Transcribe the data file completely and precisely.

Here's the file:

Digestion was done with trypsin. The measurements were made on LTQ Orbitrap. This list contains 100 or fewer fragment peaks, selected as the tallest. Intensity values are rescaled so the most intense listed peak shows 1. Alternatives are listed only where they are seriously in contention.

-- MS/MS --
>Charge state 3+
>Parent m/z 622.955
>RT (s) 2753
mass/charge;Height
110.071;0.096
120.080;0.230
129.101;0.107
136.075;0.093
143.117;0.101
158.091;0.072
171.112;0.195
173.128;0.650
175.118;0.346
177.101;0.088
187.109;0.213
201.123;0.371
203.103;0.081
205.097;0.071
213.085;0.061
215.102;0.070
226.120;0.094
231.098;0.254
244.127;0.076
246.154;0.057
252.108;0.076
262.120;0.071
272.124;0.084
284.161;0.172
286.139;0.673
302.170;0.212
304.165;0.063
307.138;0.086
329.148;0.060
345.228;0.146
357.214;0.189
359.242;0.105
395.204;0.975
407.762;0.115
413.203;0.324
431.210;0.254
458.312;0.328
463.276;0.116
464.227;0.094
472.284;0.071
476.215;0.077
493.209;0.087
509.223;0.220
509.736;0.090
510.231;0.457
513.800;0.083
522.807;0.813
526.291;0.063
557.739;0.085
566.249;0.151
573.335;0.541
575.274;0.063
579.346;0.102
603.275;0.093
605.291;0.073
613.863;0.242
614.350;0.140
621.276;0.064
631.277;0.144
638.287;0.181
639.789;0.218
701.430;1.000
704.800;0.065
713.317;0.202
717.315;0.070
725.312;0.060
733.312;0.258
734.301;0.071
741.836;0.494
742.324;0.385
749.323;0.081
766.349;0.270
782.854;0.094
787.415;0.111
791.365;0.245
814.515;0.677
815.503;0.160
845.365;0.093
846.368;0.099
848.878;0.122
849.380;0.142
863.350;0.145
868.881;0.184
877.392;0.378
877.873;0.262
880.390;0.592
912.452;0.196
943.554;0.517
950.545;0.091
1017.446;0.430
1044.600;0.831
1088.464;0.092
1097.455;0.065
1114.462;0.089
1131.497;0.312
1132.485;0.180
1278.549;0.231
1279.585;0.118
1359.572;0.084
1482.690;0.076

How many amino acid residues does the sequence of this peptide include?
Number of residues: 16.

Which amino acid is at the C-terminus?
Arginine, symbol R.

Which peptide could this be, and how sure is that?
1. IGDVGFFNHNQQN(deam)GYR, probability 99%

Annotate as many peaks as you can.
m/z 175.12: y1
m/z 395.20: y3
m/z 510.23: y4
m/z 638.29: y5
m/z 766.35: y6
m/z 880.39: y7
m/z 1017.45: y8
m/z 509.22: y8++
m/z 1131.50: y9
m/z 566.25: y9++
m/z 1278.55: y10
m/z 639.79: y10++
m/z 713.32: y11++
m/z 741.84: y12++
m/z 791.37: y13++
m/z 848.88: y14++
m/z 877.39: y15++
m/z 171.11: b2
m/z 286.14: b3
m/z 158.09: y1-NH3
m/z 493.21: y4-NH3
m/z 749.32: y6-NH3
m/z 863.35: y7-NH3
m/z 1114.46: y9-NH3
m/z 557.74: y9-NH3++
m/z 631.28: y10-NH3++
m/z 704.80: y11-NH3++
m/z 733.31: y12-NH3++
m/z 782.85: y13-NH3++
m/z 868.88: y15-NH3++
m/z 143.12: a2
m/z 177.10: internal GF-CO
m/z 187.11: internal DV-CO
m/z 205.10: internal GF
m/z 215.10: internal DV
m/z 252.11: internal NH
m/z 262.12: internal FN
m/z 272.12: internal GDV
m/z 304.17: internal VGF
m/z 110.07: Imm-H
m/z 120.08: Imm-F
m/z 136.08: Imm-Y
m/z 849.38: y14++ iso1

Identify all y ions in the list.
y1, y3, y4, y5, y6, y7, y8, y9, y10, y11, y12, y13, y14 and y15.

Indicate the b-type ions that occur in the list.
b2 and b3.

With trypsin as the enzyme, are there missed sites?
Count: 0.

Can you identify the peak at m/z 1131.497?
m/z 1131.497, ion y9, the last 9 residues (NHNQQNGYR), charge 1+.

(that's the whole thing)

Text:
Digestion was done with trypsin. The measurements were made on LTQ Orbitrap. This list contains 100 or fewer fragment peaks, selected as the tallest. Intensity values are rescaled so the most intense listed peak shows 1. Alternatives are listed only where they are seriously in contention.

-- MS/MS --
>Charge state 3+
>Parent m/z 622.955
>RT (s) 2753
mass/charge;Height
110.071;0.096
120.080;0.230
129.101;0.107
136.075;0.093
143.117;0.101
158.091;0.072
171.112;0.195
173.128;0.650
175.118;0.346
177.101;0.088
187.109;0.213
201.123;0.371
203.103;0.081
205.097;0.071
213.085;0.061
215.102;0.070
226.120;0.094
231.098;0.254
244.127;0.076
246.154;0.057
252.108;0.076
262.120;0.071
272.124;0.084
284.161;0.172
286.139;0.673
302.170;0.212
304.165;0.063
307.138;0.086
329.148;0.060
345.228;0.146
357.214;0.189
359.242;0.105
395.204;0.975
407.762;0.115
413.203;0.324
431.210;0.254
458.312;0.328
463.276;0.116
464.227;0.094
472.284;0.071
476.215;0.077
493.209;0.087
509.223;0.220
509.736;0.090
510.231;0.457
513.800;0.083
522.807;0.813
526.291;0.063
557.739;0.085
566.249;0.151
573.335;0.541
575.274;0.063
579.346;0.102
603.275;0.093
605.291;0.073
613.863;0.242
614.350;0.140
621.276;0.064
631.277;0.144
638.287;0.181
639.789;0.218
701.430;1.000
704.800;0.065
713.317;0.202
717.315;0.070
725.312;0.060
733.312;0.258
734.301;0.071
741.836;0.494
742.324;0.385
749.323;0.081
766.349;0.270
782.854;0.094
787.415;0.111
791.365;0.245
814.515;0.677
815.503;0.160
845.365;0.093
846.368;0.099
848.878;0.122
849.380;0.142
863.350;0.145
868.881;0.184
877.392;0.378
877.873;0.262
880.390;0.592
912.452;0.196
943.554;0.517
950.545;0.091
1017.446;0.430
1044.600;0.831
1088.464;0.092
1097.455;0.065
1114.462;0.089
1131.497;0.312
1132.485;0.180
1278.549;0.231
1279.585;0.118
1359.572;0.084
1482.690;0.076

How many amino acid residues does the sequence of this peptide include?
Number of residues: 16.

Which amino acid is at the C-terminus?
Arginine, symbol R.

Which peptide could this be, and how sure is that?
1. IGDVGFFNHNQQN(deam)GYR, probability 99%

Annotate as many peaks as you can.
m/z 175.12: y1
m/z 395.20: y3
m/z 510.23: y4
m/z 638.29: y5
m/z 766.35: y6
m/z 880.39: y7
m/z 1017.45: y8
m/z 509.22: y8++
m/z 1131.50: y9
m/z 566.25: y9++
m/z 1278.55: y10
m/z 639.79: y10++
m/z 713.32: y11++
m/z 741.84: y12++
m/z 791.37: y13++
m/z 848.88: y14++
m/z 877.39: y15++
m/z 171.11: b2
m/z 286.14: b3
m/z 158.09: y1-NH3
m/z 493.21: y4-NH3
m/z 749.32: y6-NH3
m/z 863.35: y7-NH3
m/z 1114.46: y9-NH3
m/z 557.74: y9-NH3++
m/z 631.28: y10-NH3++
m/z 704.80: y11-NH3++
m/z 733.31: y12-NH3++
m/z 782.85: y13-NH3++
m/z 868.88: y15-NH3++
m/z 143.12: a2
m/z 177.10: internal GF-CO
m/z 187.11: internal DV-CO
m/z 205.10: internal GF
m/z 215.10: internal DV
m/z 252.11: internal NH
m/z 262.12: internal FN
m/z 272.12: internal GDV
m/z 304.17: internal VGF
m/z 110.07: Imm-H
m/z 120.08: Imm-F
m/z 136.08: Imm-Y
m/z 849.38: y14++ iso1

Identify all y ions in the list.
y1, y3, y4, y5, y6, y7, y8, y9, y10, y11, y12, y13, y14 and y15.

Indicate the b-type ions that occur in the list.
b2 and b3.

With trypsin as the enzyme, are there missed sites?
Count: 0.

Can you identify the peak at m/z 1131.497?
m/z 1131.497, ion y9, the last 9 residues (NHNQQNGYR), charge 1+.